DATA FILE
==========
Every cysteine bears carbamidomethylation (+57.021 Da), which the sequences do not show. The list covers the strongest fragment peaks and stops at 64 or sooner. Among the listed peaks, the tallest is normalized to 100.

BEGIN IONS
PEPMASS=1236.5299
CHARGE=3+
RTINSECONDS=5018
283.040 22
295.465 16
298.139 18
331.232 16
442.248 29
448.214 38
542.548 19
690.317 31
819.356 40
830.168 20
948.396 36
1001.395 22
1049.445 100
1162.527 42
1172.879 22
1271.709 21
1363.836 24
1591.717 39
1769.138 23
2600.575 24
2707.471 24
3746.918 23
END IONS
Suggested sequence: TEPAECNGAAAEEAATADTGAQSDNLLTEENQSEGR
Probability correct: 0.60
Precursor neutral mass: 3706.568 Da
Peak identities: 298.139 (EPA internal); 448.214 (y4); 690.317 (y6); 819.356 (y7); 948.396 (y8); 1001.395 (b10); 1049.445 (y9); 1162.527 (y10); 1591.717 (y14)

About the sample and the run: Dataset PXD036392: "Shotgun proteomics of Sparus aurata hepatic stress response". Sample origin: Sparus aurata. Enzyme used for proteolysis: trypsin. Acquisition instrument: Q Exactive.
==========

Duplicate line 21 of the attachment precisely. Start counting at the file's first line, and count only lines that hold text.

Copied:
1271.709 21